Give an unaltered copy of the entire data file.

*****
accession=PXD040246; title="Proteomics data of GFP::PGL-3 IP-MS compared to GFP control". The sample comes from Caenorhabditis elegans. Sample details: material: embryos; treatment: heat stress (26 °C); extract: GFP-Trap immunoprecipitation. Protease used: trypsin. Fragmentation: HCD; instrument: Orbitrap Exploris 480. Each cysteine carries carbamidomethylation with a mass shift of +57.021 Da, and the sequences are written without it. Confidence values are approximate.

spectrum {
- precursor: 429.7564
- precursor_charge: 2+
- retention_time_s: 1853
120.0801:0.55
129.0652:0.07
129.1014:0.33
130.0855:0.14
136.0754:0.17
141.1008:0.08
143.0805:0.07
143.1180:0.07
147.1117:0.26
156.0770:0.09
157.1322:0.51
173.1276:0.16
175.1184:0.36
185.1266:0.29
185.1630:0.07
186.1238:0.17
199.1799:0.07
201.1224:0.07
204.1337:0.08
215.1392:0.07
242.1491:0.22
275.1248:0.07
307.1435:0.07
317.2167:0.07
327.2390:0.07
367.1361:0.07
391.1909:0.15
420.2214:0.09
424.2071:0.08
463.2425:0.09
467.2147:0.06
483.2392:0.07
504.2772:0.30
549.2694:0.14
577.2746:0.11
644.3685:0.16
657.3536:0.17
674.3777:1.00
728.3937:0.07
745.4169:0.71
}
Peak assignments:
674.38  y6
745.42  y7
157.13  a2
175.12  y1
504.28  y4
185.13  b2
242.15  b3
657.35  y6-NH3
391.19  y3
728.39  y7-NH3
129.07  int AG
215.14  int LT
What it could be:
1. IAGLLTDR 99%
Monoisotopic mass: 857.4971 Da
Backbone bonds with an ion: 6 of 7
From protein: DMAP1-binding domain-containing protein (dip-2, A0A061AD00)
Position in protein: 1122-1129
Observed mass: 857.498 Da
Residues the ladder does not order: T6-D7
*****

accession=PXD040246; title="Proteomics data of GFP::PGL-3 IP-MS compared to GFP control". The sample comes from Caenorhabditis elegans. Sample details: material: embryos; treatment: heat stress (26 °C); extract: GFP-Trap immunoprecipitation. Protease used: trypsin. Fragmentation: HCD; instrument: Orbitrap Exploris 480. Each cysteine carries carbamidomethylation with a mass shift of +57.021 Da, and the sequences are written without it. Confidence values are approximate.

spectrum {
- precursor: 429.7564
- precursor_charge: 2+
- retention_time_s: 1853
120.0801:0.55
129.0652:0.07
129.1014:0.33
130.0855:0.14
136.0754:0.17
141.1008:0.08
143.0805:0.07
143.1180:0.07
147.1117:0.26
156.0770:0.09
157.1322:0.51
173.1276:0.16
175.1184:0.36
185.1266:0.29
185.1630:0.07
186.1238:0.17
199.1799:0.07
201.1224:0.07
204.1337:0.08
215.1392:0.07
242.1491:0.22
275.1248:0.07
307.1435:0.07
317.2167:0.07
327.2390:0.07
367.1361:0.07
391.1909:0.15
420.2214:0.09
424.2071:0.08
463.2425:0.09
467.2147:0.06
483.2392:0.07
504.2772:0.30
549.2694:0.14
577.2746:0.11
644.3685:0.16
657.3536:0.17
674.3777:1.00
728.3937:0.07
745.4169:0.71
}
Peak assignments:
674.38  y6
745.42  y7
157.13  a2
175.12  y1
504.28  y4
185.13  b2
242.15  b3
657.35  y6-NH3
391.19  y3
728.39  y7-NH3
129.07  int AG
215.14  int LT
What it could be:
1. IAGLLTDR 99%
Monoisotopic mass: 857.4971 Da
Backbone bonds with an ion: 6 of 7
From protein: DMAP1-binding domain-containing protein (dip-2, A0A061AD00)
Position in protein: 1122-1129
Observed mass: 857.498 Da
Residues the ladder does not order: T6-D7